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Claire Nelson’s memoir is a classic scenario of escaping from a busy life that appears to have lost direction and undertaking a journey of self-discovery in the wilderness, interrupted by a life threatening accident that brings that journey into sharp focus. It is well written and mixes the jeopardy of being stranded in a desert facing a lonely and drawn out death with reflections on the unravelling of an outwardly successful and exciting life. For some reason though I didn’t quite manage to connect to it in the way I had anticipated and I’m not quite sure why.

It is quite an exceptional story after all. Claire spends time house sitting for friends in the Joshua Tree National Park, taking the opportunity to hike in the wild, take a break from the busy London lifestyle of her career in fashion and food writing and connecting with nature. On one of her hikes, she loses her way on the trail to the Lost Palms Oasis and falls 25 feet landing on the rocks with a smashed pelvis. Unable to move and with no signal on her phone to communicate with the outside world she waits, trying to survive as long as possible in the hope that someone will notice she has gone and somehow find her despite being miles from the trail.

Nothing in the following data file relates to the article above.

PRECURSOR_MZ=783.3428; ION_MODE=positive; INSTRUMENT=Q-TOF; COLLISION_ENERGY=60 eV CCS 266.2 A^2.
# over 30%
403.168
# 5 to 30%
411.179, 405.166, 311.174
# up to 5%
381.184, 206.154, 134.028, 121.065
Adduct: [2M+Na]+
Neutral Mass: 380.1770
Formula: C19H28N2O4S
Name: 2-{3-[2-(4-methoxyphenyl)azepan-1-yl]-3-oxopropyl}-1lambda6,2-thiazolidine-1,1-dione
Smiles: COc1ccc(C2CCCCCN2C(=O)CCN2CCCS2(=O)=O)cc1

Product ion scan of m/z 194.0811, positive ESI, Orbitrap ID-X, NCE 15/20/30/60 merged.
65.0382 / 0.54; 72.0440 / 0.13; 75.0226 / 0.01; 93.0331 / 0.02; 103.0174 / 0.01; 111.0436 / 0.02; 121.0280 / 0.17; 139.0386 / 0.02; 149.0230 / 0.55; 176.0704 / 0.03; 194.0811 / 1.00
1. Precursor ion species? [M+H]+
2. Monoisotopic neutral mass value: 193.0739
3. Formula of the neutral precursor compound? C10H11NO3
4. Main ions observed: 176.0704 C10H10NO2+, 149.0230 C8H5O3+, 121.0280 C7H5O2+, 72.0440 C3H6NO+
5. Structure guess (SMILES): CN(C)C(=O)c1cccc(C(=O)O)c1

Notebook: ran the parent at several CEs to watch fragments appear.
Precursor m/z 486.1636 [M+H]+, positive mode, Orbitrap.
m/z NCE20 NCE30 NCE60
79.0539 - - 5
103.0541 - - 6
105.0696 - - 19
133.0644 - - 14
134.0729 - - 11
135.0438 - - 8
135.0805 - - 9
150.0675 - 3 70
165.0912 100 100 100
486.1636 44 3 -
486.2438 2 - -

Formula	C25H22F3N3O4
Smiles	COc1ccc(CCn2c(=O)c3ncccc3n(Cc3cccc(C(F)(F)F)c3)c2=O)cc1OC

The narrative moves between the individual days that Claire remains stranded in the desert and reflections on different parts of her life to now. She explores her anxiety, depression and the loneliness she has always felt despite being surrounded by people in one of the world’s great cities. It is a very personal reflection in the face of a deeply traumatic experience that certainly connects with the reader, to the extent that there is a physical reaction of relief when the rescue finally comes, which makes it all the more surprising that I didn’t really feel connected to the author at the end of the book.

I wonder whether it is simply a case that I didn’t really relate to the life that Claire was seeking to escape or enlightened by the way that she felt changed by her experiences. The overarching takeaway that we should try to live a more connected, deliberate life rather than the busily distracted one that often prevails in our culture that equates being busy with being productive, is certainly a good one but I didn’t necessarily see it being applied in this particular memoir. The fact that I feel bad saying that perhaps shows that I was engaged by the person and the somewhat miraculous story of her escape, but that I didn’t feel I learned much from the falling is maybe a fault with my expectations.